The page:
One of the biggest potential advantages to choosing month-to-month rental agreements is additional earning potential. Month-to-month leases can potentially enable you to charge more for rent each month, according to Rocket Lawyer. That’s because shorter term leases carry more risk for the landlord, as tenants can move out any time with proper notice.

Elizabeth Colegrove, who writes the blog The Reluctant Landlord, says she charges a month-to-month premium of $300. On the real estate website BiggerPockets, landlords discussing this very topic, said they also charged a month-to-month premium, ranging from $100 to $300 per month, or a percentage of the monthly rate, such as 8 percent.

Not everyone advocates for hiking rental prices for month-to-month renters. On the BiggerPockets forum, Marcia Maynard, who owns nearly 20 residential units (houses and duplexes) with her husband in Vancouver, Washington, says they charge the same rate regardless of the length of the lease. They do charge a move-in fee to cover costs of tenant turnover.

“Most of our tenants stay long term regardless,” she writes. “Those who stay short term usually don’t plan to stay short term, it's just that circumstances change for them and they move. They would move on their own time frame whether or not we had a lease, so the [month-to-month lease] just makes it easier for all us.”


Maynard alludes to another advantage of month-to-month leases: flexibility. By not being locked into a long-term lease, landlords have more options in terms of what they can do with the property and for changing the terms of the rental, usually by providing proper notice.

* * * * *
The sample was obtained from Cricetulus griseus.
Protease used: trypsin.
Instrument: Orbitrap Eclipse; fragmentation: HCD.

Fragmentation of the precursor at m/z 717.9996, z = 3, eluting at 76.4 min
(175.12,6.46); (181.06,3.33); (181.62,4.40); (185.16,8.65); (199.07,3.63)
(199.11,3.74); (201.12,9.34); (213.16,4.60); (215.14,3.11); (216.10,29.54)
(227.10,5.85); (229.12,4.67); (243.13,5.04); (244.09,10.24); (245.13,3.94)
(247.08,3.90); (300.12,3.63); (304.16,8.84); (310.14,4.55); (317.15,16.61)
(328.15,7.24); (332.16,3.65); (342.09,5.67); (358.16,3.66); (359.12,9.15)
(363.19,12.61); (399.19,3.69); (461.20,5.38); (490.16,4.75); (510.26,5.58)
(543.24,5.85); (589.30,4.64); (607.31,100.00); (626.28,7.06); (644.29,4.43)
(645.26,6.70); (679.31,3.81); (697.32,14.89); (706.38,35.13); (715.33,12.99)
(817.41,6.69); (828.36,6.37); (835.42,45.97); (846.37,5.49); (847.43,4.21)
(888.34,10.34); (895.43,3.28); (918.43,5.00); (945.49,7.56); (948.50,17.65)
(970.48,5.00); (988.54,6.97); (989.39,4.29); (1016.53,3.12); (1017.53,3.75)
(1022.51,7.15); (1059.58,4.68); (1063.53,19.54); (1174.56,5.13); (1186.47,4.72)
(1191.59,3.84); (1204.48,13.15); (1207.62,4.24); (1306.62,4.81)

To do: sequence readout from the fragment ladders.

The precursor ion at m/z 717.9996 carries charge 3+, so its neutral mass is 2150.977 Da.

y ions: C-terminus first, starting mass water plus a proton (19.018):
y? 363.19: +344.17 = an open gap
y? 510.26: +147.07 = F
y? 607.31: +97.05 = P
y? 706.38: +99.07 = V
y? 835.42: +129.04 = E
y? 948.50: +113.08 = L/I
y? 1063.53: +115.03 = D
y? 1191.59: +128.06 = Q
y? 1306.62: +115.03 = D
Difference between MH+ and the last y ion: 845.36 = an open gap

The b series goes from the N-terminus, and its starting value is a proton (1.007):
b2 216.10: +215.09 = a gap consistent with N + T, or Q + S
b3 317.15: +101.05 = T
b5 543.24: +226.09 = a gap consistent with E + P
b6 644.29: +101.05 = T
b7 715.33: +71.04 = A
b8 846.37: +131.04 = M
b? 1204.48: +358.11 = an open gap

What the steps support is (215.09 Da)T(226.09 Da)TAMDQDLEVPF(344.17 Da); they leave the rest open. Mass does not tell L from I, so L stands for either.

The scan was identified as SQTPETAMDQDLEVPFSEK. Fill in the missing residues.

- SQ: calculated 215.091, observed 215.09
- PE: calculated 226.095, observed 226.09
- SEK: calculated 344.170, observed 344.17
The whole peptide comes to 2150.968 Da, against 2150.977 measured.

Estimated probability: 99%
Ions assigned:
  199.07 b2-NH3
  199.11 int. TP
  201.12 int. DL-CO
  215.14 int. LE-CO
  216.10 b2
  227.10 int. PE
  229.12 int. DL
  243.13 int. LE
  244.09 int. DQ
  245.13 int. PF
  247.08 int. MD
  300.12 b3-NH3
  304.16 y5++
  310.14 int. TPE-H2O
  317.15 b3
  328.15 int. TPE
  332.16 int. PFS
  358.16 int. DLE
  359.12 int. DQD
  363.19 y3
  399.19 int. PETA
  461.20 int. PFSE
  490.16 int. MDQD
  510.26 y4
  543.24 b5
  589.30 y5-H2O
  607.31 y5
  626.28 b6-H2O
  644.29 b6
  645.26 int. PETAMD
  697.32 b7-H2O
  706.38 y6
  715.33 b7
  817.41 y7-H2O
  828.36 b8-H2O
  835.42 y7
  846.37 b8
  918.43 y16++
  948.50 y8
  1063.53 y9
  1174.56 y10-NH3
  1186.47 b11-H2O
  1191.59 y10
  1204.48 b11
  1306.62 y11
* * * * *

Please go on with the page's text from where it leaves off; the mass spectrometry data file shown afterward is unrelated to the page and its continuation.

Rocket Lawyer notes that in hot markets where rents are rapidly increasing and tenants are plentiful, a shorter lease agreement allows landlords to keep rents comparable to others in the neighborhood or area. Recent Zillow research showed that households paid 47% more in rent in 2015 (an average of nearly $4,000 annually) than renters who renewed leases for at least five years. 

For landlords renting a primary residence, a month-to-month lease allows them to move back into their home much easier over a long-term lease. Some landlords may want the flexibility of having an empty unit available, or the ability to lease it as a vacation home or executive rental, usually fully furnished.

Address Problem Tenants

A month-to-month rental offers an additional layer of flexibility that some landlords might find particularly appealing. It provides a way to get rid of a late-paying tenant or a tenant that does not respect the property more quickly than a long-term lease. “You ... have the option of terminating a lease whenever you choose once you have given a 30-day notice to the tenant,” according to Rocket Lawyer.

Conversely, a month-to-month rental agreement may be a good way to test whether a tenant will be a good long-term fit for a property. If the renter turns out to be a good tenant, it’s always possible to sign a long-term lease later.